When in Quarantine: Learning from Our Lockdown in Italy

Our family has been traveling full-time since August 2019. We have three young children – 4-year-old twins and an 18-month-old baby.

Our trip abruptly ended two months early in Italy when we chose to come back to the US due to the COVID-19 outbreak in Italy and around the world.

I am having a hard time wrapping my brain around our experience and the state of the world now. My hope in writing this is twofold: First, I need an outlet to process and sort through what happened and to assure myself that we made the best decisions in the midst the worst situation. Second, I hope that you can learn from our experience in Italy. I want you to imagine your life, your town, your grocery store, your outdoor spaces. Because it will be, if it’s not already.

Chart Confirmed COVID-19 Cases in Italy and in Lucca
Confirmed COVID-19 Cases in Italy / Lucca

COVID-19 Cases in Italy and Lucca

For some context on “what the heck were we thinking” when we went to Italy and to put into perspective the enormous change that occurred in only 17 days, here are the numbers of confirmed COVID-19 cases in Italy and Lucca from the time we arrived until the time we left Italy. These numbers refer to the province of Lucca (population 380,000), not the city of Lucca (population 88,000).

  • March 1 – Arrived in Italy: 2,036 cases in Italy / 1 case in Lucca
  • March 5 – Arrived in Lucca: 3,858 cases in Italy / 8 cases in Lucca
  • March 9 – Country-wide lockdown: 9,172 cases in Italy / 37 cases in Lucca
  • March 13 – All non-essential stores close: 17,660 cases in Italy / 79 cases in Lucca
  • March 18 – Departed Italy: 35,072 cases in Italy / 230 cases in Lucca
The twins at a quiet Trevi Fountain in Rome, Italy on March 3, 2019
The twins at a quiet Trevi Fountain in Rome on March 3, 2020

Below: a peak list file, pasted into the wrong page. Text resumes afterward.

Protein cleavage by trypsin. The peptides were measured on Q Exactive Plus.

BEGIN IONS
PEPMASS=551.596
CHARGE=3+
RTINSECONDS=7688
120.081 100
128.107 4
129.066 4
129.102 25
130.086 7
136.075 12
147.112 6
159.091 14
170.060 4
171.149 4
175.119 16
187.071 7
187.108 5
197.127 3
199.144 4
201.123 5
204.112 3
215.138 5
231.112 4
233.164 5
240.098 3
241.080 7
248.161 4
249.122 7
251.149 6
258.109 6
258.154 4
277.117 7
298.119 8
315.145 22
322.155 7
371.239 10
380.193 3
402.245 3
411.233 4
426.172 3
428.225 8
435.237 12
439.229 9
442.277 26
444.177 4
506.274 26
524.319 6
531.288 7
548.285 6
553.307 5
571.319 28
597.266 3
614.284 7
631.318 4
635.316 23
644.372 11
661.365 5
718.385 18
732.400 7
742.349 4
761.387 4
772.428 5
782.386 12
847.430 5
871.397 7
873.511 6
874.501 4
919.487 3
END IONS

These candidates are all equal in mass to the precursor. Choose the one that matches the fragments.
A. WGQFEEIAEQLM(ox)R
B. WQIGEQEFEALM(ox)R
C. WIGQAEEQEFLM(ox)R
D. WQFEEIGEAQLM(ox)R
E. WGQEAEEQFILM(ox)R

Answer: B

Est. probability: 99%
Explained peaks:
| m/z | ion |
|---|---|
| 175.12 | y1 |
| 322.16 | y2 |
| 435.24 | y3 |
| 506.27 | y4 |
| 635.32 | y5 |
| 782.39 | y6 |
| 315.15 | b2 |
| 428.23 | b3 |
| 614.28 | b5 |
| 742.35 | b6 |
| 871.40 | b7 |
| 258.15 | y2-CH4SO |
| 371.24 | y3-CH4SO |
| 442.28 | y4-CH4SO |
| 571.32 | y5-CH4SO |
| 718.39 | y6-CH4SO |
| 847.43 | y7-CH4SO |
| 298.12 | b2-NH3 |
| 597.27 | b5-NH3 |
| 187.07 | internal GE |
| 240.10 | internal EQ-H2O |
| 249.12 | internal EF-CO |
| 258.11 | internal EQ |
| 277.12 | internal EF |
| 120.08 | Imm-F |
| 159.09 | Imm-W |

Quarantined in Lucca, Italy

We arrived in Lucca, Italy on March 5th after spending five days in a strangely sleepy Rome. We had planned to be there for four weeks and had paid our Airbnb upfront for the month. At the time, the northern region of Italy (Lombardy, Milan, etc.) was ablaze with cases (about 2,000) and many restrictions on citizens and businesses were in place, but the rest of the country had remained relatively safe and open. People were still moving forward with plans to travel to Italy having adjusted their schedules to omit the north. We felt comfortable yet cautious moving forward with our plans. We were already in motion when we heard that schools nation-wide were closing.

We never expected the entire country of Italy to go into lockdown. We assumed there would always be time to make plans and get out if needed. We felt safe in the small town of Lucca and in our little neighborhood.

Having been in Kuala Lumpur, Malaysia during the onset of the Coronavirus outbreak in Wuhan, we were already practiced obsessively good hygiene and were well-versed in what would soon be known as “social distancing.” We spent the first few days in Lucca enjoying its gorgeous outdoor spaces, eating pizza and gelato, but also prioritizing Luca’s naps and spending a lot of time at home. Places and events like museums, archeological sites, movie theaters, libraries, clubs, concerts, etc. closed on March 8th, three days after our arrival, the first country-wide swoop of closures.

Torre Guinigi in Lucca, Italy
Torre Guinigi in Lucca, Italy

With little to do and an uncertain future, we decided to go to our next scheduled stop early and booked tickets to fly to Croatia that weekend. We had already gone to sleep on March 9th when the Italian government announced the country-wide quarantine. I awoke to texts from friends in the States at 2AM wondering what the announcement meant for us. I went into panic mode. I sprung out of bed and began thinking through how I was going to pack up all of our stuff so that we could leave in the morning. I called the US Embassy and Air France to move up our flight, quickly realizing that 2AM is not a business hour. Once we got in contact with the Embassy later that day, we were sent to a call center in the US. The woman repeatedly told me to “follow the instructions of the local government,” and offered nothing else. By the time we would leave Italy, the US Embassy would be reduced to bare bones, emergency staffing only. We never attempted calling again.

The next few days were really confusing. The rules of the lockdown were ambiguous and left a lot of room for interpretation, and we didn’t have anyone in Italy to talk to. The main regulations of the country-wide quarantine were:

  • Stay mostly inside your home
  • One person from a family for grocery shopping.
  • Restaurants and stores close by 6PM